And we charted a course through Istanbul and beyond to continue the ongoing modernization of our forces.
Now NATO has always spread the circle of multilateralism and effectiveness. And I think our discussions today, again, very fruitful indeed, without decisions, but very fruitful, will help to ensure that our Atlantic Alliance continues to do so in the 21st century what it has always done to defend the security and the values of the Euro-Atlantic community.
Thank you very much, and I'm inviting and calling upon our host today, our Gastgeber, wie wir in deutschen sagen, mein freund Peter Struck...
Peter Struck: Thank you.
de Hoop Scheffer: ...who hosted the meeting, to join me here on the podium, and we are, of course, willing, able and ready to take your questions.
Q: Secretary General, Robert Van der Hoff, NRC Handelsblad from the Netherlands. Can you be slightly more specific on how the mission in Afghanistan will be expanded in the next few weeks or months?
de Hoop Scheffer: Well more specific, we have had in the meeting countries who have said that they are willing to participate and to contribute on the central issue, which of course is that ISAF will take responsibility for more provincial reconstruction teams. And that... but that was a deficiency which was there that the very essential element in the whole mission, that is the running of Kabul International Airport, now having been done long and very efficiently by the Germans, should be able to run smoothly also after Germany will leave that airport.
So it goes for the Provincial Reconstruction Teams. Of course, we'll
have further discussions, because as I said, General Jones has briefed
us on what is necessary when NATO is going to take over this responsibility.
There also is an important element about the relationship between ISAF
and Operation Enduring Freedom.
Q: (inaudible)...are you confident you will get enough troops for these extra... for this expanded mission, and has the SACEUR made clear to members that it cannot be expanded if you don't have enough troops to do it?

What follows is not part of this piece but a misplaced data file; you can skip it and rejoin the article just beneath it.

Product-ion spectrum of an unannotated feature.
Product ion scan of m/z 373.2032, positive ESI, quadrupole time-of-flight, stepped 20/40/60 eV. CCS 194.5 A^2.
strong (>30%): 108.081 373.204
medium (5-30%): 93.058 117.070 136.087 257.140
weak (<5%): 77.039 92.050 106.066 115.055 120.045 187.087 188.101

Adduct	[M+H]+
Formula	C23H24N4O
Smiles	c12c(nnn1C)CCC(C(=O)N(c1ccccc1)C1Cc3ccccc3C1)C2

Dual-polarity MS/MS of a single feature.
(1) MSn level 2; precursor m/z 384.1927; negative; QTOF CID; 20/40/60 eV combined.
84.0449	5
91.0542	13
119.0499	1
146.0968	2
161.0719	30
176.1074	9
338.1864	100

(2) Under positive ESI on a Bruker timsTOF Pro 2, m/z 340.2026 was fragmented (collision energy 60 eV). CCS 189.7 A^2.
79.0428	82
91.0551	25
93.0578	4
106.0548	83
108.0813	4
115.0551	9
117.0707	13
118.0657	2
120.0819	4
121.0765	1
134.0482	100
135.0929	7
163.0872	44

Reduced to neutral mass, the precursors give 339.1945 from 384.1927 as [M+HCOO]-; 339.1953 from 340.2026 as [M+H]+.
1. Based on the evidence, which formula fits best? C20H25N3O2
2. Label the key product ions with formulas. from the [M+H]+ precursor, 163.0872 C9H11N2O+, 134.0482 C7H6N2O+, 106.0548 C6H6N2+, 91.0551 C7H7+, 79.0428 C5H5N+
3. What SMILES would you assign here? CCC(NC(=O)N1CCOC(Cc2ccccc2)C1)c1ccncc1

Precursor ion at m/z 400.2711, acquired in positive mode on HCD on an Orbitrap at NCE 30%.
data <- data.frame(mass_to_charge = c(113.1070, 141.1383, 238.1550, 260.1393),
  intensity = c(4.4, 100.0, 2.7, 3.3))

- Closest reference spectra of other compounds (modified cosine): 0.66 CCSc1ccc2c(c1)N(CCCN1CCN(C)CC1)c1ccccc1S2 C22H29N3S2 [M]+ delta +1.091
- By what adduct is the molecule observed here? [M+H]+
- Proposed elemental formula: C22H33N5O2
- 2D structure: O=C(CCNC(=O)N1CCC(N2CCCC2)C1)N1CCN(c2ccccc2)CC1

de Hoop Scheffer: Well, that last remark you made is not something which is exclusively for SACEUR to say. I have also said in my introductory statement that of course our mission should decide our capabilities, and not vice versa.
I'm an optimistic man by nature, but I realize very well that this is... it's very important that the political commitment NATO has entered into and the political commitments ministers have made, that they can be fulfilled.
After today's meeting I am optimistic. We'll of course have further discussions in Council and further, I hope, formal decisions at the summit in Istanbul.
Q: Laurent Zecchini from La Monde. Je me rappelle, l'année dernière, Monsieur le Secrétaire Général, votre prédécesseur, Lord Robertson, faisait presque du porte à porte au sein de l'OTAN pour trouver un ou deux hélicoptères supplémentaires. Et aujourd'hui, par quel miracle, cinq pays ont annoncé leur volonté de créer des PRTs. Est-ce que vous avez des assurances que ces pays ont les moyens et la volonté de mettre ces moyens au regarde de leurs ambitions politiques.
de Hoop Scheffer: C'est bien sûr aux pays concernés. S'ils ont exprimé leurs ambitions, ici, aujourd'hui, à Munich, je peux avoir confiance, eh, dans ce pays, pour pas seulement dire ce qu'ils veulent, mais tout faire... mais aussi faire la contribution actuelle.
Quant aux hélicoptères, peut-être c'est le crédit, un accomplissement à mon prédécesseur Lord Robertson. Mais les hélicoptères seront là. Mais ce sont bien sûr... ce seront bien sûr les éléments de l'opération qui... l'opération présente en Afghanistan. L'ambition de l'OTAN, bien sûr, est plus loin, et plus forte. Et c'est exactement ça qu'on a discuté cet après-midi, pendant le déjeuner.